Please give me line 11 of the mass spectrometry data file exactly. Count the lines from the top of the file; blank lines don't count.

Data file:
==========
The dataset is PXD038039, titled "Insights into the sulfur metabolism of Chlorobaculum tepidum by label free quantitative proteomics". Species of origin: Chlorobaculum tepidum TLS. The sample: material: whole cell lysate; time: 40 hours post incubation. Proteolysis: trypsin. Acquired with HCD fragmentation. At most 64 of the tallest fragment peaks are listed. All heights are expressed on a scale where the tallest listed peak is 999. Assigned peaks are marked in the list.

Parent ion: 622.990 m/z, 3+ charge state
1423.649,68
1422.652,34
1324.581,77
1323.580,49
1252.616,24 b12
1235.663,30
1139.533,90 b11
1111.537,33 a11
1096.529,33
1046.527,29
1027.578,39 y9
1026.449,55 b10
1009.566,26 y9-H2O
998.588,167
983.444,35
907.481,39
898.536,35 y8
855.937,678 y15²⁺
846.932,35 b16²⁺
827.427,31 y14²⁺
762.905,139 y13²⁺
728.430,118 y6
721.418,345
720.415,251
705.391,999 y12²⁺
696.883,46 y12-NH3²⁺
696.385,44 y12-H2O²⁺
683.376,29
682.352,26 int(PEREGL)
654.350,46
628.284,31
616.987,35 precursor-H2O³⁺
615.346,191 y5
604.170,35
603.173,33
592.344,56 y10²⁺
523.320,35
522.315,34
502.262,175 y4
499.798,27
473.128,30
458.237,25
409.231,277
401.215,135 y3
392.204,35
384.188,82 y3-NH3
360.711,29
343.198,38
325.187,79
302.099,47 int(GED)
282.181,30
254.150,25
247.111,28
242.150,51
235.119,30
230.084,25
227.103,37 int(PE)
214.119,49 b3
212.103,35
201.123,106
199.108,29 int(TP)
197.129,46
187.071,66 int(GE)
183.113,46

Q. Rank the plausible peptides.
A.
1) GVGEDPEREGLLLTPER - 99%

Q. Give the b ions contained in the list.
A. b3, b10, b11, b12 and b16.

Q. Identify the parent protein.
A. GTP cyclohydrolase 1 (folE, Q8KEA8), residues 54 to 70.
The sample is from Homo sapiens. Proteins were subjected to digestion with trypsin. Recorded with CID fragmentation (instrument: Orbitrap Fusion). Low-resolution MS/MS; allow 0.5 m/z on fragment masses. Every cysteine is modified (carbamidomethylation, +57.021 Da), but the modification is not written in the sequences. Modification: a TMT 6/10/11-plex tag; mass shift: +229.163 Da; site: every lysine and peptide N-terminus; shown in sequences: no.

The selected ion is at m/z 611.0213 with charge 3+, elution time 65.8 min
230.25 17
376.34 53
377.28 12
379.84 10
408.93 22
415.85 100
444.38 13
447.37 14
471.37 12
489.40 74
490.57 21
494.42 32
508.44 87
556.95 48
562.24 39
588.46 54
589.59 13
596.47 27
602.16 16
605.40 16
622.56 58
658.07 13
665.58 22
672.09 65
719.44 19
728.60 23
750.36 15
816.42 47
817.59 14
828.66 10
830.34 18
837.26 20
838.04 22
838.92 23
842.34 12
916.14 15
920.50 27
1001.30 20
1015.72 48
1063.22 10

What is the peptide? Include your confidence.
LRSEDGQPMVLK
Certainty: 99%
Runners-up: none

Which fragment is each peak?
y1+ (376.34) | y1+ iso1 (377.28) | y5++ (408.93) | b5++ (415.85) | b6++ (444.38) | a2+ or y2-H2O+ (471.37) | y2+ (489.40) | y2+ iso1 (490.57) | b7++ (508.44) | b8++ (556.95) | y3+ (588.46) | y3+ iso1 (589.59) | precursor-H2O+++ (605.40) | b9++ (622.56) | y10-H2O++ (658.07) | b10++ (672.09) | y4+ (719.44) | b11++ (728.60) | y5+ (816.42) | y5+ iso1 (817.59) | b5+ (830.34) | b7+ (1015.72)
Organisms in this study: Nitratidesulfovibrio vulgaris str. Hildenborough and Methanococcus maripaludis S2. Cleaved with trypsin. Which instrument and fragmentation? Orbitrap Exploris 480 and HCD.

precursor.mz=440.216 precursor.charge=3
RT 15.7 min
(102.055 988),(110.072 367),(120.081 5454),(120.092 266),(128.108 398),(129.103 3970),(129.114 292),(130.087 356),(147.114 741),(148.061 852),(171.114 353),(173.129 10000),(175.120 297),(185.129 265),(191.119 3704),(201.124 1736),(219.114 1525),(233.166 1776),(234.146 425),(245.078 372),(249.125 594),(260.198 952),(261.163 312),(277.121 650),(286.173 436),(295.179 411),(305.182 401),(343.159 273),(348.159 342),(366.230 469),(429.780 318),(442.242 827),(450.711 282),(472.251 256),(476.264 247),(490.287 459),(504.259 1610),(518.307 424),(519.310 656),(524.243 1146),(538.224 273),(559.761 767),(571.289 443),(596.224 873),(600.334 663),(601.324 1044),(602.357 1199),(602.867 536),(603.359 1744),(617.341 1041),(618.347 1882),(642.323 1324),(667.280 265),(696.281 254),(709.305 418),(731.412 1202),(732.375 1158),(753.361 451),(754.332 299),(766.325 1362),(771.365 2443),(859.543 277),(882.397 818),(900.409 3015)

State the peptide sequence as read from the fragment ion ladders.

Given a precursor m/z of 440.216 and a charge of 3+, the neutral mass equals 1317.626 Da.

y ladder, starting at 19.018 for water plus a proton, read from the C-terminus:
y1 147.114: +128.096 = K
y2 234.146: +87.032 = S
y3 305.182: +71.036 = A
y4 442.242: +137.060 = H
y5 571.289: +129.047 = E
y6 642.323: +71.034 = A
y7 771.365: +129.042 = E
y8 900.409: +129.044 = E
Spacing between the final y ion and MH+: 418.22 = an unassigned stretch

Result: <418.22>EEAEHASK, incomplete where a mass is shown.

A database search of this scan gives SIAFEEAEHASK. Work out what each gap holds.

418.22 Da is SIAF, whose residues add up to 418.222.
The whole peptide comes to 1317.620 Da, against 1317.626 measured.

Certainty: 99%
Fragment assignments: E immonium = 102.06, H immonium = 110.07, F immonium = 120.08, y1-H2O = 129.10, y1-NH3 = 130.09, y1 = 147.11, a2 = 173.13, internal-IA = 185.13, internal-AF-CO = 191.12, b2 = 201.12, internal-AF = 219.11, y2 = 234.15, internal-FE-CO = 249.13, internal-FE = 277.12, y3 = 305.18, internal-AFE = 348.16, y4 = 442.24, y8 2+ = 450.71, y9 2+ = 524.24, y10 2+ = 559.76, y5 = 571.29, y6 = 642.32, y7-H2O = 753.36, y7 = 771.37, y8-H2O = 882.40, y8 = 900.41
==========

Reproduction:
1096.529,33